La La Land

Why the Backlash? and The Cipher of the Musical Film

By Colby Herchel

        La La Land is a movie that is doing exceptionally well across the board, and deservedly so. It’s getting people from all walks of life into the theatre, and this reviewer has been dazzled by the work of both director Damien Chazelle and composer Justin Hurwitz, from both this outing and 2014’s Whiplash. So some are rightfully confused with the “Oscar backlash” it’s getting from both film critics as well as lovers of musicals. Why, if something is reaching out to everyone as a fun dose of optimism, is it worth the trouble nitpicking? There are certain moments that the film goer should relax and take it in, and not linger on inconsistencies. Tom Hanks said of it, “if the audience doesn’t go and embrace something as wonderful as this then we are all doomed.” I guess we’re not doomed.

        But there comes a moment, namely tying the record number of Oscar nominations, that gives these critics a pause for thought. This is no longer a fun distraction— this has become the representation for the musical film. And to answer the question, should it be? No, it should not.

        I’m certainly not making any friends here, but I urge you to see it this way: this article is not a put down of the movie in any way, but more importantly, a context provider, a reaching hand into another understanding. What were choices, what were mistakes, and, most importantly, where do we go next?

Musical on Film on Musical

        First and foremost, I would like to make one thing clear: a medium is a means of expression, like a book, a painting, a play, or yes, a film. They do different things and have their strengths in different areas. None are superior; they are different at the basest level. A genre is a trend or style of storytelling, like science fiction, horror, or comedy. As you may have noticed, the world at large lists the musical as a genre. This is understandable, as there are certainly tropes in classic Hollywood musicals that are consistent. But when you really think about it, the musical doesn’t have to have a romantic or cheesy slant in order to be a musical. It simply has to be a story told with the characters singing. In fact, musicals have their own genres, think of Jesus Christ Superstar and Hair as rock musicals, and Hamilton and Bring in ‘da noise, Bring in ‘da Funk as hip-hop musicals. So you can find it problematic that in the same genre are smushed Sweeney Todd and Hairspray. They tell completely different stories with completely different music, but both happen to have characters who sing. Isn’t the musical beginning to sound like a medium to you?

        Now, when you throw in the musical film, you have a whole new set of issues. For some reason or other, when people see a musical live, they are more forgiving of the singing. Whether people used to treat showtunes as pop songs or that hearing music live adds a concert feel to the event, it seems to work. But when you film a character singing, it is an entirely different moment. Film is constantly trying to create the most realistic scenario, and Theatre always requires a bit more imagination (which is why puppetry is especially jarring at first). When a character in close up belts that she is telling you she’s not going, there is no realism. The illusion is immediately shattered, and many film goers can no longer stomach it.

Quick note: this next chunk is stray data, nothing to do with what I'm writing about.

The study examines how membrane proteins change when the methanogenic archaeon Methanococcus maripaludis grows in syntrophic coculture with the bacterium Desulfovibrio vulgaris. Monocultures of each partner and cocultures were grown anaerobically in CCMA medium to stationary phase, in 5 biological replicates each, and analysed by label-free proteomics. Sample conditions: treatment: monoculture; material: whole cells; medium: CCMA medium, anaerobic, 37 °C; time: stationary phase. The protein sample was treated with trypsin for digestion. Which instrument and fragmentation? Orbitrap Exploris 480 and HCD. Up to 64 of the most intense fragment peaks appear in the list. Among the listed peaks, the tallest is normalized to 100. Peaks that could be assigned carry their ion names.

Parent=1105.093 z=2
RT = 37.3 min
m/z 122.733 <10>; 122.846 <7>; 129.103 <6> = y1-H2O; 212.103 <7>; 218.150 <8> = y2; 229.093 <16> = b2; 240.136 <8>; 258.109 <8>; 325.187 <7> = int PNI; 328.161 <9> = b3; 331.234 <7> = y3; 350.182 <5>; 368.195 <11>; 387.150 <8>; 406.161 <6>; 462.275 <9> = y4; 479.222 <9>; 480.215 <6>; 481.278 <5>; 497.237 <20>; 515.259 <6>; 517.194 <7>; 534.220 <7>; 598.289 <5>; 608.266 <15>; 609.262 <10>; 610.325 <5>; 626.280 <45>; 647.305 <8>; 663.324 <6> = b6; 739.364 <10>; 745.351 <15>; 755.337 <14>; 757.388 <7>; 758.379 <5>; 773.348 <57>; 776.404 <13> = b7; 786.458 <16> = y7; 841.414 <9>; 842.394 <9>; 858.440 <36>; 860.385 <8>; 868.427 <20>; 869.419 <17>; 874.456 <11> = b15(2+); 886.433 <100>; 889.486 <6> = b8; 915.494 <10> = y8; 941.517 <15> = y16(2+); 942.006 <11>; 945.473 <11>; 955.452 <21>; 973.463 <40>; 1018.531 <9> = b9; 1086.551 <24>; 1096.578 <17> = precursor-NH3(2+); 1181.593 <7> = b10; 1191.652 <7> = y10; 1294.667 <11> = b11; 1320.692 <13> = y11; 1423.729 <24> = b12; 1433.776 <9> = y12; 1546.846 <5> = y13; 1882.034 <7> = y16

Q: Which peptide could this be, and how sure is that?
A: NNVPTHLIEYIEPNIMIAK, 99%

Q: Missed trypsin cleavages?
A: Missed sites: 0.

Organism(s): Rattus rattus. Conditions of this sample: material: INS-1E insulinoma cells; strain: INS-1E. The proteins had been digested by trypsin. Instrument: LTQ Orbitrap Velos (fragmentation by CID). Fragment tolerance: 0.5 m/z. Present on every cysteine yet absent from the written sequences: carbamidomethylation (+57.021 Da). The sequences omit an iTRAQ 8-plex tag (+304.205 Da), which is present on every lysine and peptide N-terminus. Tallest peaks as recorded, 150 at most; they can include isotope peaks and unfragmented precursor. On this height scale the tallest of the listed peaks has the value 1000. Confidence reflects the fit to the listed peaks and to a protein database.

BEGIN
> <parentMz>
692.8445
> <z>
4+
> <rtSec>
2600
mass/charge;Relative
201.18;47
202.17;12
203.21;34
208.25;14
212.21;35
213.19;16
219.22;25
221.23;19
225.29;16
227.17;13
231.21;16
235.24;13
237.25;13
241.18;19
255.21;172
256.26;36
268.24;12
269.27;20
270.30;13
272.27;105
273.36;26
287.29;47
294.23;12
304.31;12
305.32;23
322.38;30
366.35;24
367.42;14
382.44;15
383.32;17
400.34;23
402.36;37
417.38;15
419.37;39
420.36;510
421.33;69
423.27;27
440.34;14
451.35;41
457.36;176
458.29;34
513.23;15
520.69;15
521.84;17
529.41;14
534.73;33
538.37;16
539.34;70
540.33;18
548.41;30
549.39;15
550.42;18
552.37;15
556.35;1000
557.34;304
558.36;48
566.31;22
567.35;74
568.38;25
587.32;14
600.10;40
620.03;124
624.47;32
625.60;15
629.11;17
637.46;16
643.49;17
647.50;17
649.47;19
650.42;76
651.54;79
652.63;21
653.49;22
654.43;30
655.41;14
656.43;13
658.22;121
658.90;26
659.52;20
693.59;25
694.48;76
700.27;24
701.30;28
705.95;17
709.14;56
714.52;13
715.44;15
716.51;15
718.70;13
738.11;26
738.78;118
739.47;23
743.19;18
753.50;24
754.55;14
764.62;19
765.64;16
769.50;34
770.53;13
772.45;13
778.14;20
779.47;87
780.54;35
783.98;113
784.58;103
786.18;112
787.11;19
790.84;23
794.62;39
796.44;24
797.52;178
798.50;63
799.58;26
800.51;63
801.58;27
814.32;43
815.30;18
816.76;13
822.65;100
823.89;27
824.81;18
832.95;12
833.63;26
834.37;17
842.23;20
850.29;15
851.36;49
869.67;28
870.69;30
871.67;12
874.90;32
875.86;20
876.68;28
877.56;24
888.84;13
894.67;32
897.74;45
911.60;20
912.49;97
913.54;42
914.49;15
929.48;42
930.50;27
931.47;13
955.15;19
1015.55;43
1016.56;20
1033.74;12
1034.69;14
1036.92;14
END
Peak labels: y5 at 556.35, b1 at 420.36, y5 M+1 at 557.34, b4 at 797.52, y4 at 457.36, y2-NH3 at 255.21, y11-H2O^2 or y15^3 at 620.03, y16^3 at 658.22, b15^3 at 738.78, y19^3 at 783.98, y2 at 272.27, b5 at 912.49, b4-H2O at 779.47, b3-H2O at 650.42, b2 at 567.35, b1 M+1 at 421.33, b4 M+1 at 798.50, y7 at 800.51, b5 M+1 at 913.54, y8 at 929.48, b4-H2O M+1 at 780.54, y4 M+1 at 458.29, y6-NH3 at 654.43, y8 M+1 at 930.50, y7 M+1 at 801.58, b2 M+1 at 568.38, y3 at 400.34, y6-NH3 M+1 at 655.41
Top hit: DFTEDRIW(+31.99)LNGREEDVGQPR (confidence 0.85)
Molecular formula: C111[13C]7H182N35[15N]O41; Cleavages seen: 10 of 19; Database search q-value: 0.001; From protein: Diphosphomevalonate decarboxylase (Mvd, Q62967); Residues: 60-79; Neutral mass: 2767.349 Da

This issue is usually explained away by this (which Damien Chazelle has discussed in interviews): the character has reached an emotional point in which they can do nothing but sing their feelings. I am not fully subscribed to this, as have you ever met anyone who has been so emotional that they have to sing? With backup orchestra and all? Chazelle, for that matter, does not subscribe to this either, as there is probably one instant in La La Land that the character sings a song out of desperate emoting. Oddly, we have some modern entries in this category, Les Miserables and Into the Woods, which I think both work pretty well, but lack a certain reasoning which is inherently off-putting. Adapting a stage musical to film is always an issue, to be sure.

        So alright, the Gene Kelly and Vincent Minelli explanation falls flat. And it physically did, in 1969, when the Hello, Dolly! film was an inordinate flop (which is a shame, that movie is comic GOLD). The stories that had characters just sing for no reason other than singing were no longer working.

        The musical film could never be the same. Bob Fosse, that rascal, was the first to really challenge back. With Cabaret in 1972, Fosse made a film where every number took place diegetically in a music bar, which offered commentary on the scenes. This device was so well received Fosse beat Francis Ford Coppola for Best Director at the Oscars the year The Godfather was up to bat. We all forgot about this device until Rob Marshall brought it back for Chicago in 2002 to similar praise. Every song occurs in Renee Zellweger’s booze addled brain. I personally like this idea, but unfortunately, it doesn’t allow for the freedom other solutions bring.

        So along came a little picture, a humble, indie darling you’ve never heard of. Moulin Rouge! I think it’s called. This was the first to sell the idea that sometimes, in a musical, everything is ridiculous and you can get it or get out. This is fun, but not very challenging. This embrace of the ridiculousness of the medium also bleeds into La La Land, but to a lesser extent. Obviously people in the real world don’t sing, but forget it, it’s fun! “What if they don’t like it?” “Fuck ‘em.” I usually find myself crinkling my nose at these outings, mostly because they do really well, and stigmatize musicals even more than they are by everyday moviegoers. To put it in perspective, I also classify Mamma Mia! in this subset. The post-Seinfeld cynical self awareness can go so far, but meta humor is a kind of well that all too quickly runs dry.